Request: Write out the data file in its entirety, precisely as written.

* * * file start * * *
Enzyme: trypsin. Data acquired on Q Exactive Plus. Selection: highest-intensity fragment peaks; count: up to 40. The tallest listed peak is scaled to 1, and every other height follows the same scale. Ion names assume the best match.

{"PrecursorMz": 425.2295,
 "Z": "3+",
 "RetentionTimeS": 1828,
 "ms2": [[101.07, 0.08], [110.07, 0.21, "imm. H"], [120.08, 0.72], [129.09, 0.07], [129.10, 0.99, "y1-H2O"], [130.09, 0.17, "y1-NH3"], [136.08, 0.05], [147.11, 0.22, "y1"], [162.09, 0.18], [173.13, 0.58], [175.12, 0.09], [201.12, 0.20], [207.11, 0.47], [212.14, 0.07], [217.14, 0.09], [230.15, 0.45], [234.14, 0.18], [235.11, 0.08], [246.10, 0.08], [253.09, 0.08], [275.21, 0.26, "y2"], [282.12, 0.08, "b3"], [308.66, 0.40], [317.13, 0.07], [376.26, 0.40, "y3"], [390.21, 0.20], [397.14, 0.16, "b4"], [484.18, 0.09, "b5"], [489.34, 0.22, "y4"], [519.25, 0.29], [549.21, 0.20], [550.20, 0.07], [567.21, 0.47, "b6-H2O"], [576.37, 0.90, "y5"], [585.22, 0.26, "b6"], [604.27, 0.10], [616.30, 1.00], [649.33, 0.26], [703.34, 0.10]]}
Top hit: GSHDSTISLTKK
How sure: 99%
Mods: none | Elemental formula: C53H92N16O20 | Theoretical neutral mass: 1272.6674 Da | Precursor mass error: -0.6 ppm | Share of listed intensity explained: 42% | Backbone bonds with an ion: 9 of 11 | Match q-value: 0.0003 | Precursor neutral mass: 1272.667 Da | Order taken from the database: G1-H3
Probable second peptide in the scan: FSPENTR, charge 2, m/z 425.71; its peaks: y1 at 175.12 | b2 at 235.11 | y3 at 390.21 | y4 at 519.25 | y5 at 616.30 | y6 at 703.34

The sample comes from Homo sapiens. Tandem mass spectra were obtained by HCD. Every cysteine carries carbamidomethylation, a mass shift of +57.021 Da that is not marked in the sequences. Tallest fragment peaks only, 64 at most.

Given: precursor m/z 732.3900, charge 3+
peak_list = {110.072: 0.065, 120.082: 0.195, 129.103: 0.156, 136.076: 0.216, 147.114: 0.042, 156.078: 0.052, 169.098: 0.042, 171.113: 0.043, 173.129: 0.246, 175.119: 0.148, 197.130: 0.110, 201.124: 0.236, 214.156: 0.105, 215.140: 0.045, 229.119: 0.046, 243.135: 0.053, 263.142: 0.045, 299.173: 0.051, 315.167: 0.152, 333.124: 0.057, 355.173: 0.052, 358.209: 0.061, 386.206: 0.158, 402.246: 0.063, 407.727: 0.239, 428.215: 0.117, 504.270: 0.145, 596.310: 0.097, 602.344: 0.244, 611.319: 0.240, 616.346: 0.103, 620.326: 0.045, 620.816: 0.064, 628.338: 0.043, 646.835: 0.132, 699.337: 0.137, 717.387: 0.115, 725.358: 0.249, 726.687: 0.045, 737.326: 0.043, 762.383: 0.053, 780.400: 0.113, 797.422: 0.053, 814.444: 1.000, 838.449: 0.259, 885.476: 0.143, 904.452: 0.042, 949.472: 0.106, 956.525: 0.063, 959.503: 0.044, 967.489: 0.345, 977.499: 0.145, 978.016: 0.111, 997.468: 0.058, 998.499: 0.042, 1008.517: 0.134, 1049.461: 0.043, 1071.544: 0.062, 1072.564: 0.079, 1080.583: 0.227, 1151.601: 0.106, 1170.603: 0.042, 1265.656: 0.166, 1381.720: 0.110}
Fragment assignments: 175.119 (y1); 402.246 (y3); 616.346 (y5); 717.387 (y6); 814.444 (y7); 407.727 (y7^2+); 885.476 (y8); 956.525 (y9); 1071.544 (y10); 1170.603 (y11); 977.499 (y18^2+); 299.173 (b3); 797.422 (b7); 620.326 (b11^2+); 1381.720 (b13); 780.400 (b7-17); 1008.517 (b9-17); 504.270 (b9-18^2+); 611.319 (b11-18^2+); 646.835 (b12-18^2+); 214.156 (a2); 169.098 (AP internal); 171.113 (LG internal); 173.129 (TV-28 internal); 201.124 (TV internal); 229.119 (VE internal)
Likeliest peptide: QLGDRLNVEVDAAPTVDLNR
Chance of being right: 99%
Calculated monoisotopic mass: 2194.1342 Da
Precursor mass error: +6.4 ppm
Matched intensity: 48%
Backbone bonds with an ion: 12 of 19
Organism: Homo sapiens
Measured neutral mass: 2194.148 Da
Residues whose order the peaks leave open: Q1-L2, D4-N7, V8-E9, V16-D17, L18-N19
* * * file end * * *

Enzyme: trypsin. Data acquired on Q Exactive Plus. Selection: highest-intensity fragment peaks; count: up to 40. The tallest listed peak is scaled to 1, and every other height follows the same scale. Ion names assume the best match.

{"PrecursorMz": 425.2295,
 "Z": "3+",
 "RetentionTimeS": 1828,
 "ms2": [[101.07, 0.08], [110.07, 0.21, "imm. H"], [120.08, 0.72], [129.09, 0.07], [129.10, 0.99, "y1-H2O"], [130.09, 0.17, "y1-NH3"], [136.08, 0.05], [147.11, 0.22, "y1"], [162.09, 0.18], [173.13, 0.58], [175.12, 0.09], [201.12, 0.20], [207.11, 0.47], [212.14, 0.07], [217.14, 0.09], [230.15, 0.45], [234.14, 0.18], [235.11, 0.08], [246.10, 0.08], [253.09, 0.08], [275.21, 0.26, "y2"], [282.12, 0.08, "b3"], [308.66, 0.40], [317.13, 0.07], [376.26, 0.40, "y3"], [390.21, 0.20], [397.14, 0.16, "b4"], [484.18, 0.09, "b5"], [489.34, 0.22, "y4"], [519.25, 0.29], [549.21, 0.20], [550.20, 0.07], [567.21, 0.47, "b6-H2O"], [576.37, 0.90, "y5"], [585.22, 0.26, "b6"], [604.27, 0.10], [616.30, 1.00], [649.33, 0.26], [703.34, 0.10]]}
Top hit: GSHDSTISLTKK
How sure: 99%
Mods: none | Elemental formula: C53H92N16O20 | Theoretical neutral mass: 1272.6674 Da | Precursor mass error: -0.6 ppm | Share of listed intensity explained: 42% | Backbone bonds with an ion: 9 of 11 | Match q-value: 0.0003 | Precursor neutral mass: 1272.667 Da | Order taken from the database: G1-H3
Probable second peptide in the scan: FSPENTR, charge 2, m/z 425.71; its peaks: y1 at 175.12 | b2 at 235.11 | y3 at 390.21 | y4 at 519.25 | y5 at 616.30 | y6 at 703.34

The sample comes from Homo sapiens. Tandem mass spectra were obtained by HCD. Every cysteine carries carbamidomethylation, a mass shift of +57.021 Da that is not marked in the sequences. Tallest fragment peaks only, 64 at most.

Given: precursor m/z 732.3900, charge 3+
peak_list = {110.072: 0.065, 120.082: 0.195, 129.103: 0.156, 136.076: 0.216, 147.114: 0.042, 156.078: 0.052, 169.098: 0.042, 171.113: 0.043, 173.129: 0.246, 175.119: 0.148, 197.130: 0.110, 201.124: 0.236, 214.156: 0.105, 215.140: 0.045, 229.119: 0.046, 243.135: 0.053, 263.142: 0.045, 299.173: 0.051, 315.167: 0.152, 333.124: 0.057, 355.173: 0.052, 358.209: 0.061, 386.206: 0.158, 402.246: 0.063, 407.727: 0.239, 428.215: 0.117, 504.270: 0.145, 596.310: 0.097, 602.344: 0.244, 611.319: 0.240, 616.346: 0.103, 620.326: 0.045, 620.816: 0.064, 628.338: 0.043, 646.835: 0.132, 699.337: 0.137, 717.387: 0.115, 725.358: 0.249, 726.687: 0.045, 737.326: 0.043, 762.383: 0.053, 780.400: 0.113, 797.422: 0.053, 814.444: 1.000, 838.449: 0.259, 885.476: 0.143, 904.452: 0.042, 949.472: 0.106, 956.525: 0.063, 959.503: 0.044, 967.489: 0.345, 977.499: 0.145, 978.016: 0.111, 997.468: 0.058, 998.499: 0.042, 1008.517: 0.134, 1049.461: 0.043, 1071.544: 0.062, 1072.564: 0.079, 1080.583: 0.227, 1151.601: 0.106, 1170.603: 0.042, 1265.656: 0.166, 1381.720: 0.110}
Fragment assignments: 175.119 (y1); 402.246 (y3); 616.346 (y5); 717.387 (y6); 814.444 (y7); 407.727 (y7^2+); 885.476 (y8); 956.525 (y9); 1071.544 (y10); 1170.603 (y11); 977.499 (y18^2+); 299.173 (b3); 797.422 (b7); 620.326 (b11^2+); 1381.720 (b13); 780.400 (b7-17); 1008.517 (b9-17); 504.270 (b9-18^2+); 611.319 (b11-18^2+); 646.835 (b12-18^2+); 214.156 (a2); 169.098 (AP internal); 171.113 (LG internal); 173.129 (TV-28 internal); 201.124 (TV internal); 229.119 (VE internal)
Likeliest peptide: QLGDRLNVEVDAAPTVDLNR
Chance of being right: 99%
Calculated monoisotopic mass: 2194.1342 Da
Precursor mass error: +6.4 ppm
Matched intensity: 48%
Backbone bonds with an ion: 12 of 19
Organism: Homo sapiens
Measured neutral mass: 2194.148 Da
Residues whose order the peaks leave open: Q1-L2, D4-N7, V8-E9, V16-D17, L18-N19